When Is A Game Not A Game ?

 

That’s a question I have been asking myself for quite sometime now. I don’t have the answer! As a matter of fact, like millions of Americans and fans worldwide on February 7th, I shall be glued to a TV set somewhere to watch, cheer, boo and experience the roller coast ride that the wonderful spectacle known as the Super Bowl provides.

I’ll cheer as a wide receiver for my favorite team makes a one-handed grab in the End Zone for a touchdown. I’ll ache and feel dismayed when I think the referee  has made the wrong call… especially, when he calls it against my team. I’ll hold my head in my hands and feel sad if my team loses on a last second field goal. All this being said…I love the game!

Since 1956 I have been involved in all type of sports and in every aspect. I have been a participant, a coach, a member of the President’s Council of Physical Fitness, a team owner, a league Commissioner, a TV Executive, a L Referee, as well as a Licensed Second and corner man, a TV/Events Consultant to the NFLPA  and even promoted for  many memorable Events and some not so memorable.

However, now in my older years, I have formed a different perspective on Sports.  I have changed my position from where I felt that Sports is completely healthy without reservation. Now, to me, Sports is only healthy when put in the proper perspective.

When we play the game, especially when we are young, we possess the belief and the omnipresent feeling that we are indestructible… nothing can harm us.  The men who take the field on February 7th, being youthful and in great shape, share that feeling.

As for me, I have been learning a great deal about the “win at all costs” philosophy and how it damages the future health of those who play today.  Presently, most active participants do not buy into that rationale.

However, constant surveys and studies have shown disastrous results.  A lot has been written about Brain Trauma caused by concussion and what can result in years after leaving the game. However, there is not a single limb or appendage that is not put in jeopardy.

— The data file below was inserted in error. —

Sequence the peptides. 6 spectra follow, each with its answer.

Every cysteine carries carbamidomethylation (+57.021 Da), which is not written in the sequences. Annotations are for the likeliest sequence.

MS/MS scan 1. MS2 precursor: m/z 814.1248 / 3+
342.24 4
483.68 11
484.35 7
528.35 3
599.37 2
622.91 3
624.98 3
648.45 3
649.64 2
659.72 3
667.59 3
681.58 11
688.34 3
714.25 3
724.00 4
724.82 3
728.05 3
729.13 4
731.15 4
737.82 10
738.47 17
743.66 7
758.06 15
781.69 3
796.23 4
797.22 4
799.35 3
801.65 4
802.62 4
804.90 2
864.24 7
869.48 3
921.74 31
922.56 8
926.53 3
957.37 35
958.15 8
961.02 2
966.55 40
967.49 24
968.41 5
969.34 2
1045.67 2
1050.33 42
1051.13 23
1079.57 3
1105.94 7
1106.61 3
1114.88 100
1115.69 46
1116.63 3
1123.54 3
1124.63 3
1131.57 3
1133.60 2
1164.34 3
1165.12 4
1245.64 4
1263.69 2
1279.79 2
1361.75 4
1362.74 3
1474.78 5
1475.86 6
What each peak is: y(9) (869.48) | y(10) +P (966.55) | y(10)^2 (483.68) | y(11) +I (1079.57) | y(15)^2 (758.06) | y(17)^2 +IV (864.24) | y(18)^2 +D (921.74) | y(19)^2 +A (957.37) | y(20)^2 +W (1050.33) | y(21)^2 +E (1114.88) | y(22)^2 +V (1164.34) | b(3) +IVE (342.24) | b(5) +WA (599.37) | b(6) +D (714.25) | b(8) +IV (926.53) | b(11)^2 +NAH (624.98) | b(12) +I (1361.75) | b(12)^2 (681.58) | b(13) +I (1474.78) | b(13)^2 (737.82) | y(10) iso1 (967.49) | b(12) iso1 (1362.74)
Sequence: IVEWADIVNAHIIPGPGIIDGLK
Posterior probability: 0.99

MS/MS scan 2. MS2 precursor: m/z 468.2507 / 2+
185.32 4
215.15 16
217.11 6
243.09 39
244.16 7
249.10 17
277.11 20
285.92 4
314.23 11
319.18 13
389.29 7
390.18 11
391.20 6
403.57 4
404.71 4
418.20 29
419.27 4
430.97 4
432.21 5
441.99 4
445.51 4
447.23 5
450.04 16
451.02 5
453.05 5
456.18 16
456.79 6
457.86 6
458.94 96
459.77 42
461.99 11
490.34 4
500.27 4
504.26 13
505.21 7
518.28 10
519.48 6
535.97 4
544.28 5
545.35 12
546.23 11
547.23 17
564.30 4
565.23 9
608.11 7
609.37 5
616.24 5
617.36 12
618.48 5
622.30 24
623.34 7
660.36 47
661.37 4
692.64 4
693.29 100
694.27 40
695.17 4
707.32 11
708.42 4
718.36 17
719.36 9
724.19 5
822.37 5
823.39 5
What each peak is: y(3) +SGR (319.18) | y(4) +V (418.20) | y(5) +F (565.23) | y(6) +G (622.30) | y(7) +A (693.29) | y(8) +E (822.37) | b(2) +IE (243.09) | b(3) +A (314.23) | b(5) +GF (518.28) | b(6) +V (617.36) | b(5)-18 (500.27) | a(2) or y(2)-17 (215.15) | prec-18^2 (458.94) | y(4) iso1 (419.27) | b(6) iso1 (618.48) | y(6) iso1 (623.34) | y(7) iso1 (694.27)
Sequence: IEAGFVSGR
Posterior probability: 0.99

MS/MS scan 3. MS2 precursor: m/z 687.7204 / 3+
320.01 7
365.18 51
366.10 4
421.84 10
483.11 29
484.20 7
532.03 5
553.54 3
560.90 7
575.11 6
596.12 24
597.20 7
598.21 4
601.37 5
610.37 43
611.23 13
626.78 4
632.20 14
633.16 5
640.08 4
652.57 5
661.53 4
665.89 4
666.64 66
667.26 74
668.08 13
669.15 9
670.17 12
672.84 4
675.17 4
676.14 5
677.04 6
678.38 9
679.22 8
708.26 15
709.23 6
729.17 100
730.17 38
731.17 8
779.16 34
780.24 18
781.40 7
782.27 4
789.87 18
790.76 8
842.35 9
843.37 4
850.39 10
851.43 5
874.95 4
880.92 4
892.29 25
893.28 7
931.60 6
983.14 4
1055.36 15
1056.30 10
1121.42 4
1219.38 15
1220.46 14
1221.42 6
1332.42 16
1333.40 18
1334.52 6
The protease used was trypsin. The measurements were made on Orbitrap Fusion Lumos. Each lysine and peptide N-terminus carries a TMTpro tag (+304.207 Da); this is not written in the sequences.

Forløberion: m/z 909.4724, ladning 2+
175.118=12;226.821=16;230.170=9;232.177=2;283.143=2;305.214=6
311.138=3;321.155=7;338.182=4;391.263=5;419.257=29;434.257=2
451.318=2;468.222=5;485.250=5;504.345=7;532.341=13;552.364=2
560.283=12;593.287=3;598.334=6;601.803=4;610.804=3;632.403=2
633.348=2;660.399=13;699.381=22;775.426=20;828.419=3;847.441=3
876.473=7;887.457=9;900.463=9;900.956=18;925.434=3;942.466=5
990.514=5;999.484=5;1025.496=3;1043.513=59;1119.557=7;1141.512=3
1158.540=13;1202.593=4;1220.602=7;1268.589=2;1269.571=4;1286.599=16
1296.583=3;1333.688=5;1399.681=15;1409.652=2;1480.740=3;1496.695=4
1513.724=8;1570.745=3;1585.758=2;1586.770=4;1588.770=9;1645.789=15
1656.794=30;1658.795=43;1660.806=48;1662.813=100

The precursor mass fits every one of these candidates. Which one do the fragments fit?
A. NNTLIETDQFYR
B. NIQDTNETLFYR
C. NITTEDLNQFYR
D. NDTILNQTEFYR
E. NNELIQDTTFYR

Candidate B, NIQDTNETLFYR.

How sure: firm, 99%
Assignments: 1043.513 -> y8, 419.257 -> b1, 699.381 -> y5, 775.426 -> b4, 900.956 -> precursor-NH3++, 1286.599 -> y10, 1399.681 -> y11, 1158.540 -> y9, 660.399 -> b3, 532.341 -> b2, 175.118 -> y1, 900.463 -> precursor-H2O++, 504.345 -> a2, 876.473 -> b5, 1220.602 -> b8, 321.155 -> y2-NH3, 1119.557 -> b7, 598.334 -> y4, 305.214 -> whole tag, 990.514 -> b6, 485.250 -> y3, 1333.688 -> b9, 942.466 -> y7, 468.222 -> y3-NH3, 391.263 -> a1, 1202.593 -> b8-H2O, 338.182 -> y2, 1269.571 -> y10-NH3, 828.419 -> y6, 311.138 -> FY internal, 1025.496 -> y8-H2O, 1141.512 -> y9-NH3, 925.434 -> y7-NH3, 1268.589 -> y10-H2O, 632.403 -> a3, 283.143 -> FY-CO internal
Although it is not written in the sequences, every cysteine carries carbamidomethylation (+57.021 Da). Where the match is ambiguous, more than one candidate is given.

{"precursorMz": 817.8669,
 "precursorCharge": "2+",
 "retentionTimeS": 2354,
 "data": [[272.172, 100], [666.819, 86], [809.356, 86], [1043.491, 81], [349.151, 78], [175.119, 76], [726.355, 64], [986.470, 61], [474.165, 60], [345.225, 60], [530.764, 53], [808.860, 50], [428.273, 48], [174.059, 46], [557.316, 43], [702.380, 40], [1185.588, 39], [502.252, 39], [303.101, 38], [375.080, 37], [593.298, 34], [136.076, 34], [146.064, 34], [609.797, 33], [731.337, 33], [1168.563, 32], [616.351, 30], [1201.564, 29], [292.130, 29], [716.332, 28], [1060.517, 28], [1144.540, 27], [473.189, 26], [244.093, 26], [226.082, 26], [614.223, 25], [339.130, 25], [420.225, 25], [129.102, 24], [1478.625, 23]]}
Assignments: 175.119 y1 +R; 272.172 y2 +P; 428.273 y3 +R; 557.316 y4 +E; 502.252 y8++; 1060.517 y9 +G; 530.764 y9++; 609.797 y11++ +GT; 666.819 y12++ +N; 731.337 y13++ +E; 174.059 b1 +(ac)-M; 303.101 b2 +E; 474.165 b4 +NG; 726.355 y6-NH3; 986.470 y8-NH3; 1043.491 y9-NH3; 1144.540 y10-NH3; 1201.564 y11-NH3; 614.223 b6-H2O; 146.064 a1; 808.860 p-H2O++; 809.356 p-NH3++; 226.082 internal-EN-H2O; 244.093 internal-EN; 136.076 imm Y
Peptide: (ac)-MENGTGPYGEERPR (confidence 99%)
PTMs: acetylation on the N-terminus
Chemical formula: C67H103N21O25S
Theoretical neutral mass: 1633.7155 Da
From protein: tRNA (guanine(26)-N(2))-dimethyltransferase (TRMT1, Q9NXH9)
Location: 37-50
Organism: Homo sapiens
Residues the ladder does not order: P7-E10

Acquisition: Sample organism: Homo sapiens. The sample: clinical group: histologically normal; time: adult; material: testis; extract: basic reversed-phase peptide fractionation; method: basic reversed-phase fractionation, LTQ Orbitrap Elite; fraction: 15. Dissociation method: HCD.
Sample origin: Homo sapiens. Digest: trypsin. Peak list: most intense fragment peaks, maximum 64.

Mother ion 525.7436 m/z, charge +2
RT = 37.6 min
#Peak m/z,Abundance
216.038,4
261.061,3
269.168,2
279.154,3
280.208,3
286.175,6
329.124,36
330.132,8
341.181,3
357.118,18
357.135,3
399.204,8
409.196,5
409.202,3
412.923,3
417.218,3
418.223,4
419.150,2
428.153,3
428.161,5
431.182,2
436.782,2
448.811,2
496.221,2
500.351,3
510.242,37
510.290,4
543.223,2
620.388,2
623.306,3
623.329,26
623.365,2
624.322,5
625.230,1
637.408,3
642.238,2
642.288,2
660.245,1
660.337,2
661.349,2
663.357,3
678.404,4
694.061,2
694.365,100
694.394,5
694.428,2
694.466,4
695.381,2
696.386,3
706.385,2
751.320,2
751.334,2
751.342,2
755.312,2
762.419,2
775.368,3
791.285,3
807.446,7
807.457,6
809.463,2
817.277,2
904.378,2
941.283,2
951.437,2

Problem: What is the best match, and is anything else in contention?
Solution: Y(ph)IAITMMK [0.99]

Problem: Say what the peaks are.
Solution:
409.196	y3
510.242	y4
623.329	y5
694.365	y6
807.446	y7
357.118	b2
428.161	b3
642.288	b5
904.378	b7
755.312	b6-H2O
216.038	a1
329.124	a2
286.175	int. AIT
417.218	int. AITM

After last year’s Super Bowl  which was seen by 111.5 million people worldwide, Newsday revealed a two year survey that was done by the Harrison Group.  This survey was nearly a two-year project that included an anonymous  and voluntary survey of 763 former players, a  review of hundreds of pages of court documents, and more than 70 interviews with former players, NFL and NFLPA  executives, doctors, professors and other experts.

Retired players say they paved the way that allowed the NFL to become a multi-million dollar business juggernaut.

A team of Newsday reporters and editors developed a list of questions which  was supplied to the NFL Players Association. The NFLPA senior director of the Former players’ services department, Noel Harrison III, a former player himself sent the Survey by email and text  to over 7000 former players.

It is not a truly scientific study since there are probably at least another 9000 players who are not in the NFLPA data base. However, I think you’ll agree that 7000 certainly can give us an insight into the day-to-day perils facing many retirees.

763 former players responded. Their participation was completely voluntary and anonymous. Let’s look at some of the questions and the answers.

Did you find it difficult to adjust to daily life after your NFL career ended? Almost 62% answered yes! 

What has been your biggest challenge in post-NFL life? Over 550 cited injuries from playing career and healthy lifestyle!

On a scale of 1-10, 10 being the best rate your physical well-being in post NFL career? No respondent reached 10, but 145 reached 7!

What ailments do you suffer from that you believe are related to your NFL  Playing days? The type of injury ran the gamut of all the body parts. The list is too long to answer here. Here is just a sampling: 

72% of the respondents suffered from at least one injury, many had multiple injuries. 

Of the 763 respondents, here are some of the  injuries cited as having lasting effects that have affected their daily life…  everything from memory loss to not being able to swallow, or even walk properly: 

  • Knee Injuries……………………. 525
  • Shoulder Injuries……………… 490
  • Lower Back Injuries…………. 510
  • Neck Injuries……………………..425
  • Head Injuries…………………….380
  • Memory Loss…………………….375
  • Ankle Injuries……………………375

Did you take prescription painkillers during you career? 65% answered yes! 

Do you currently take prescription painkillers for injuries suffered during your career? 28% answered yes! 

Did you experience marital problems after your career? Over 50% answered in the affirmative whereas during their playing day,  the number was a fraction of that! 

Is the league doing enough to make the game safer? 66% answered NO!

Have you struggled financially since your career ended ?  For 51%, the answer was yes! 

There were many more questions and most of them were in a similar fashion. Yet, when the survey asked the final question, the answer was shocking.   

If you had the chance to make the decision all, over again, would you still play in the NFL? 

The shocking answer was a resounding 90+ percent said yes!!! 

The conclusion is two fold:

First, is to prophylactically bring about more sophisticated equipment, medical examinations and immediate care when there is an injury… and with better enforcement of the rules.

Second, increased and better benefits for the retired players.  However, if the first is done, the resulting damage will be greatly reduced.

But, I still ask…When little Johnny comes home asking for permission to play at school, what will your answer be?

By Sheldon Saltman, republished with permission by the author. Original article

 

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